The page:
• Trent Edwards pass complete to Anthony Kimble for seven yards
  • Edwards pass complete to Evan Moore for four yards
  • T.C. Ostrander quarterback scramble for five yards
  • Ostrander quarterback scramble for six yards
  • Tavita Pritchard pass complete to Nick Frank for four yards
  • Pritchard screen pass complete to Jason Evans for nine yards
  • Edwards play-action pass complete to Evan Moore for eight yards
  • Edwards pass incomplete, intended for Mark Bradford
  • Ostrander play-action, quarterback scramble for seven yards
  • Ostrander play-action, quarterback scramble for nine yards
     
  • Ostrander screen pass complete to Frank for 12 yards
  • Garrett Moore play-action, pass thrown away out of bounds
  • Edwards pass to Moore for four yards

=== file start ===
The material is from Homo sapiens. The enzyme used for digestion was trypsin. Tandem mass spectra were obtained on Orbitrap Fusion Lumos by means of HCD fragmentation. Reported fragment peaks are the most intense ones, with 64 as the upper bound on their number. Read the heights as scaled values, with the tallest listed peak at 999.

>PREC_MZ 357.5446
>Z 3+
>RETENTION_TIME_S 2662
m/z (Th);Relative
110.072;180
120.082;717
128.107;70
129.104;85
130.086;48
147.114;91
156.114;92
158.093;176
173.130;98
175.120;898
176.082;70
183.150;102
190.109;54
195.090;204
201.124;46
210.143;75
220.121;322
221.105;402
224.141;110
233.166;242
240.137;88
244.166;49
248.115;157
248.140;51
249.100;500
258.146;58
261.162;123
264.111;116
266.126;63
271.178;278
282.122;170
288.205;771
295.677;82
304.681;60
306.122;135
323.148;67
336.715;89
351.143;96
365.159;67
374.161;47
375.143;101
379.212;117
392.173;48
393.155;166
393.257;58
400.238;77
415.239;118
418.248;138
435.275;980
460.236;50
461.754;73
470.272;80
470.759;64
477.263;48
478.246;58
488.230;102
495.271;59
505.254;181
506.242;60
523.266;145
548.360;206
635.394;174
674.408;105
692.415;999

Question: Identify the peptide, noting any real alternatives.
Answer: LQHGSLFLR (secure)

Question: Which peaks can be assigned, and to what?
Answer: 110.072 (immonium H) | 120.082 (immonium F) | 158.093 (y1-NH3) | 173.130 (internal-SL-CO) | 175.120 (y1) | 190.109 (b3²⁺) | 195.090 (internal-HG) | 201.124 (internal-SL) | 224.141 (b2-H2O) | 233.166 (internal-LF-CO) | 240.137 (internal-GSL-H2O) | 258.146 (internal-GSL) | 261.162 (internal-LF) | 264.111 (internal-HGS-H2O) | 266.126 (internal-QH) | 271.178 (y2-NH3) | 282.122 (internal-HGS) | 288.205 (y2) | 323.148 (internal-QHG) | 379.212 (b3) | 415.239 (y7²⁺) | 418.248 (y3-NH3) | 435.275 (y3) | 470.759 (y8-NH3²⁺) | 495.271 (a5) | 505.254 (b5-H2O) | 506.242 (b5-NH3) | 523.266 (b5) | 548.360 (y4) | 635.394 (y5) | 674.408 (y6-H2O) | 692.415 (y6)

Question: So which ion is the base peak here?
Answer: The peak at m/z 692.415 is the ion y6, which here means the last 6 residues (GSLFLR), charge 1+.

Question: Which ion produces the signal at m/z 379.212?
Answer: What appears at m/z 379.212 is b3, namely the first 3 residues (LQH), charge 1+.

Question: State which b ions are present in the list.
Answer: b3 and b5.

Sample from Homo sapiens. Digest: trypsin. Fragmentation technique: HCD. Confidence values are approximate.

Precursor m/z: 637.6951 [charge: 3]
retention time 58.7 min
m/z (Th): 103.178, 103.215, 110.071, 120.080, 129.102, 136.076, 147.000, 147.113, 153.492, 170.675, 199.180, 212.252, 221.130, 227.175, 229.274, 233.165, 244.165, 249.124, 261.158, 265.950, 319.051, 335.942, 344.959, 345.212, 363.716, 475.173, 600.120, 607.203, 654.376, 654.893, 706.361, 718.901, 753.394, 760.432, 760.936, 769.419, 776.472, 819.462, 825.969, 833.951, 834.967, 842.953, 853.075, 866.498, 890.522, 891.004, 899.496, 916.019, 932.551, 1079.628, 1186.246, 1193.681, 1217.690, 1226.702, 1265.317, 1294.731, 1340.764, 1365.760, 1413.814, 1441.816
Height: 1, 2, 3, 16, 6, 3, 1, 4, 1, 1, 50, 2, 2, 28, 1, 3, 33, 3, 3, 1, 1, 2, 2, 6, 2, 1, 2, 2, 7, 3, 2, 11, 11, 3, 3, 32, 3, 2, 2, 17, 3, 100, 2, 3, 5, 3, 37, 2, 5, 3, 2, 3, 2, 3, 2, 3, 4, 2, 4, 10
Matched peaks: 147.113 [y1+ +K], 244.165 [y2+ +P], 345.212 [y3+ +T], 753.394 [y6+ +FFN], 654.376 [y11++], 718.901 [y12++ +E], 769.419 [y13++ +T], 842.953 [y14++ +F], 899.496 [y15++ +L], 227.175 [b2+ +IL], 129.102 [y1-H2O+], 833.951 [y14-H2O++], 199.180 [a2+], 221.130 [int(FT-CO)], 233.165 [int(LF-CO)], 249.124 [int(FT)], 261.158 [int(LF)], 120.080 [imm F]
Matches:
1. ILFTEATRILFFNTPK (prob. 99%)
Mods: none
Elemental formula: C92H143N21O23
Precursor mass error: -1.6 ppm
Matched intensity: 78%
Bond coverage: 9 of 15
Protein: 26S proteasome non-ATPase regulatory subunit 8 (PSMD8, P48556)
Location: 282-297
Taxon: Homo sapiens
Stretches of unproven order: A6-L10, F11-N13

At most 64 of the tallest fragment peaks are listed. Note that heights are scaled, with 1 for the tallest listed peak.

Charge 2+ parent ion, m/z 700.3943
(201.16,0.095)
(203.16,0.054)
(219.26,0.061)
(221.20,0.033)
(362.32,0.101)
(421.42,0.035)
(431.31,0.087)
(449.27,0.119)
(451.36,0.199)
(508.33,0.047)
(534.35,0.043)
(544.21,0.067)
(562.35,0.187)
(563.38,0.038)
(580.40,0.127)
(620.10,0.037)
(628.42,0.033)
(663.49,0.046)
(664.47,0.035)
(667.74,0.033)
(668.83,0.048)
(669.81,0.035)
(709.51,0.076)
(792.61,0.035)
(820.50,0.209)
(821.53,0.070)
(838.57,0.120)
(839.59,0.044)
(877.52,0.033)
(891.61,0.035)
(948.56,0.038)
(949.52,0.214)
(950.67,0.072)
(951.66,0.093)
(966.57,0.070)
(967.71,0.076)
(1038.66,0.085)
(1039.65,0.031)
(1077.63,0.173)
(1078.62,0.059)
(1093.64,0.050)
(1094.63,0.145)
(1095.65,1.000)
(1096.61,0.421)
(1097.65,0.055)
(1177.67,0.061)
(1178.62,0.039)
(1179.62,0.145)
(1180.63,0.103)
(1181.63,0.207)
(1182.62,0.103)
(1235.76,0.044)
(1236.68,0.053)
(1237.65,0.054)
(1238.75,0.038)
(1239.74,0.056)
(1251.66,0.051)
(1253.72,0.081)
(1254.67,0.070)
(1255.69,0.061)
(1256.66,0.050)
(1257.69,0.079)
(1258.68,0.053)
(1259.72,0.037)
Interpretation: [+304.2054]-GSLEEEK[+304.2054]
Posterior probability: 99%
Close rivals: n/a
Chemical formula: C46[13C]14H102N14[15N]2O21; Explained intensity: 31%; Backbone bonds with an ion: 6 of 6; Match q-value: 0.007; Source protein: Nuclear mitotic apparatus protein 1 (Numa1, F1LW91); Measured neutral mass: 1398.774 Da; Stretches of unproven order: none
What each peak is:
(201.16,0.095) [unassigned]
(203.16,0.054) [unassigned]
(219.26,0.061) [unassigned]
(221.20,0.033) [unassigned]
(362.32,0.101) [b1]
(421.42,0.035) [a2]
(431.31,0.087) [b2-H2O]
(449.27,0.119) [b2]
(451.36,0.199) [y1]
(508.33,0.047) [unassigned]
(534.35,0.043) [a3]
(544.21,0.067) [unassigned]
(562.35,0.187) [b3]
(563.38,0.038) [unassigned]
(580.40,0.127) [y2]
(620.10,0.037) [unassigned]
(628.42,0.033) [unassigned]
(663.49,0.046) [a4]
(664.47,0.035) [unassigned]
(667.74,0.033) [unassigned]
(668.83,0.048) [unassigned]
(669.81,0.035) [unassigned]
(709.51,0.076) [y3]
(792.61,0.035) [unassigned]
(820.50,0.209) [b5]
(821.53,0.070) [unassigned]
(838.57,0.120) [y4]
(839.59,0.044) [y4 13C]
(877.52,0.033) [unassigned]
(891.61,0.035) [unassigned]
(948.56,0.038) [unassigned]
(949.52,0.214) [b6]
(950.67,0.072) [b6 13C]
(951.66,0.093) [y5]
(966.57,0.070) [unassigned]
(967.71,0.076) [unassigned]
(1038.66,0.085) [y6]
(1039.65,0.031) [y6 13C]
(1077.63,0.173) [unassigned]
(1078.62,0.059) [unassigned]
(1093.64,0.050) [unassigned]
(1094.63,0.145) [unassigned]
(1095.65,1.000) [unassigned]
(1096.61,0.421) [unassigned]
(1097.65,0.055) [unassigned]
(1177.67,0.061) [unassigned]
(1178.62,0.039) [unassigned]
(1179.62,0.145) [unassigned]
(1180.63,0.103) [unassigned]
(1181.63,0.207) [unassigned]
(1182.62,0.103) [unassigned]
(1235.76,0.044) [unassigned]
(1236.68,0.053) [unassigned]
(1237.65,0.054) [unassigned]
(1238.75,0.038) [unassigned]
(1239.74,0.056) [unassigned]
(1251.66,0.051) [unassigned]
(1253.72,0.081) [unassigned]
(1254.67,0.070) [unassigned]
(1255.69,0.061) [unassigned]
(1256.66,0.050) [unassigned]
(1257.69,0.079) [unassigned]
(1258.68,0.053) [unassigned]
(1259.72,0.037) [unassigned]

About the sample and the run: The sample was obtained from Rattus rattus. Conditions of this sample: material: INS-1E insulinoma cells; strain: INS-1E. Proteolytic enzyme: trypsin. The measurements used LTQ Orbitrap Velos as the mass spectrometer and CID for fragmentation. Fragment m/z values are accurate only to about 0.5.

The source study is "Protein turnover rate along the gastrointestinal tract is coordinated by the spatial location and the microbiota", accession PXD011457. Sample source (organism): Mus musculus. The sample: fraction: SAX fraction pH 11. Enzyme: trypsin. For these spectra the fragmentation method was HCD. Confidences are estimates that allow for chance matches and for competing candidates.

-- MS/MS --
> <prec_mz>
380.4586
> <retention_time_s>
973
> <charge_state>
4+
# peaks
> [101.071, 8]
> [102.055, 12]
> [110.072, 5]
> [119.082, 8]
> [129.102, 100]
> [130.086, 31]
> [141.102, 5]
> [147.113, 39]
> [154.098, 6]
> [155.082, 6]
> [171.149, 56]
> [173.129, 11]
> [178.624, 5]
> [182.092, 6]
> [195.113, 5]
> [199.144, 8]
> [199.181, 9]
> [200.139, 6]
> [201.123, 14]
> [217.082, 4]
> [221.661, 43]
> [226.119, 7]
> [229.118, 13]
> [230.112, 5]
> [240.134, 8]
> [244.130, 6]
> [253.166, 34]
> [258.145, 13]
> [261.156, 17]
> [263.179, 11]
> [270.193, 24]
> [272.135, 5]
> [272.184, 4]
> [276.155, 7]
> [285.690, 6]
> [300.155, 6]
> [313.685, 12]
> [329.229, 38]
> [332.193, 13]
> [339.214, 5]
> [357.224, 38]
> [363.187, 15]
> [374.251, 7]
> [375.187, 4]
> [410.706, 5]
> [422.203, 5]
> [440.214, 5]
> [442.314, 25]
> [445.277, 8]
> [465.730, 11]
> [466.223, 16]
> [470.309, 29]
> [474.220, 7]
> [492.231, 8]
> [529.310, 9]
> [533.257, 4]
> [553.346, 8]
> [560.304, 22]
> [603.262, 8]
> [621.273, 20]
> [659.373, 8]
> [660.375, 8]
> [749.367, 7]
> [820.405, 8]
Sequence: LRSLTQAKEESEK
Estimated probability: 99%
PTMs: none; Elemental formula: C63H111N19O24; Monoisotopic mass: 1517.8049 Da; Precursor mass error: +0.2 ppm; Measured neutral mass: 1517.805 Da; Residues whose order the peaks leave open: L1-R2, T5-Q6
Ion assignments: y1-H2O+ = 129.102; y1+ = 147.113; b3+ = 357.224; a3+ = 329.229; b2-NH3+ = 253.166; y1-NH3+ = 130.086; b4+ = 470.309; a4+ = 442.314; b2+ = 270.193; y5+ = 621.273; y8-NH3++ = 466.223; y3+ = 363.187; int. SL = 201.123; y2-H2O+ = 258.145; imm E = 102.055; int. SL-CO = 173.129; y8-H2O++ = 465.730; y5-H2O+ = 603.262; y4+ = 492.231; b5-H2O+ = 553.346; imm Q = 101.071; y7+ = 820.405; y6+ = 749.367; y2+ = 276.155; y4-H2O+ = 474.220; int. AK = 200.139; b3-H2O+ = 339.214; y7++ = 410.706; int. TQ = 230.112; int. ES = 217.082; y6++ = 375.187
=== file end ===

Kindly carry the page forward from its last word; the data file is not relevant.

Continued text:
• Frank carry up the middle for nine yards
  • Evans carry up the middle for eight yards
  • Kimble carry, cuts back for ??? yards
  • Kimble carry, blown up behind the line for a five-yard loss by Matt Kopa
  • Edwards pass complete to Frank for three yards
  • Ray Jones carry to the left side for ??? yards
  • Jones carry up the middle for ??? yards
  • Pritchard pass complete to Marcus McCutcheon six yards
  • Pritchard pass complete to Kelton Lynn for 11 yards
  • Edwards pass complete to Bradford for two yards
  • Edwards pass complete to Moore for six yards
  • Kimble carry to the left side for 11 yards
  • Edwards (shotgun) pass batted down by Ekom Udofia
  • Edwards (shotgun) pass incomplete, intended for Kimble (dropped)
  • Ostrander (shotgun) pass complete to Jones for six yards
  • Ostrander (shotgun) pass complete to Mike Miller for 10 yards
  • Moore (shotgun) pass incomplete, intended for Evans (Michael Okwo coverage)
  • Pritchard (shotgun) audibles to go under center, pass incomplete, intended for Evans (dropped)